We report on a new three-dimensional (3D) numerical code designed to solve the Einstein equations for general vacuum spacetimes. This code is based on the standard 3+1 approach using Cartesian coordinates. We discuss the numerical techniques used in developing this code, and its performance on massively parallel and vector supercomputers. As a test case, we present evolutions for the first 3D black hole spacetimes. We identify a number of difficulties in evolving 3D black holes and suggest approaches to overcome them. We show how special treatment of the conformal factor can lead to more accurate evolution, and discuss techniques we developed to handle black hole spacetimes in the absence of symmetries. Many different slicing conditions are tested, including geodesic, maximal, and various algebraic conditions on the lapse. With current resolutions, limited by computer memory sizes, we show that with certain lapse conditions we can evolve the black hole to about t=50M, where M is the black hole mass. Comparisons are made with results obtained by evolving spherical initial black hole data sets with a 1D spherically symmetric code. We also demonstrate that an "apparent horizon locking shift" can be used to prevent the development of large gradients in the metric functions that result from singularity avoiding time slicings. We compute the mass of the apparent horizon in these spacetimes, and find that in many cases it can be conserved to within about 5% throughout the evolution with our techniques and current resolution.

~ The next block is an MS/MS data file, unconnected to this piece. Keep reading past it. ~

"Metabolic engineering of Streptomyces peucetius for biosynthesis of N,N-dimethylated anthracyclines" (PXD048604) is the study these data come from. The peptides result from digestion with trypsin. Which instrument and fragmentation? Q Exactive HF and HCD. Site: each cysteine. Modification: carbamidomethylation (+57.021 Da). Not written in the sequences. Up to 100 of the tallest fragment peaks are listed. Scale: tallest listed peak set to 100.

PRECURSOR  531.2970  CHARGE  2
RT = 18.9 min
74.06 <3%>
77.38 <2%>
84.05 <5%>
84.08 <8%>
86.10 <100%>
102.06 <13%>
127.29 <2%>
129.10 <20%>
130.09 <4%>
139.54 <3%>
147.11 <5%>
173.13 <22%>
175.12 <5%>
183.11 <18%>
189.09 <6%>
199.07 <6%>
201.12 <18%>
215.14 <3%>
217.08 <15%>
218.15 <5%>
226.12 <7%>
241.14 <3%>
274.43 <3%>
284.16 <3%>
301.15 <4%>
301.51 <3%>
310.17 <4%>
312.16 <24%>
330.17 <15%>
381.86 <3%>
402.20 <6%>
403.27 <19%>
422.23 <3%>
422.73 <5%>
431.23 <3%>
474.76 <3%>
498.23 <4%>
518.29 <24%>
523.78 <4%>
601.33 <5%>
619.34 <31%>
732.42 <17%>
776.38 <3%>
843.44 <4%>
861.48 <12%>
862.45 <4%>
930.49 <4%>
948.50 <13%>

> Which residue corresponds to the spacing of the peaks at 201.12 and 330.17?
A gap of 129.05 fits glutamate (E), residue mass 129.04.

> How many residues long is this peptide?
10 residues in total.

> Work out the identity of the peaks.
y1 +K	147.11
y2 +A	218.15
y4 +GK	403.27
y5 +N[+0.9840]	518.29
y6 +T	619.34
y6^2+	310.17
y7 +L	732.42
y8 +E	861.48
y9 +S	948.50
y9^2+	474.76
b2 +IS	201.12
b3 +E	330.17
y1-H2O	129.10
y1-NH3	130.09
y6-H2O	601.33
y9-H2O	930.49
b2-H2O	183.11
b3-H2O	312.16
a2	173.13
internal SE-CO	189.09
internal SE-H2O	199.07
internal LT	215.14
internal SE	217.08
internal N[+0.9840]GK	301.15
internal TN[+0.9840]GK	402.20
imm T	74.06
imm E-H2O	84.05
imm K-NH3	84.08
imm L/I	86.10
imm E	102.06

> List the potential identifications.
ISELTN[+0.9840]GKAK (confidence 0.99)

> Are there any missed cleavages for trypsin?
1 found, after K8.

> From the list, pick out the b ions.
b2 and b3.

ASJC Scopus subject areas
- Physics and Astronomy (miscellaneous)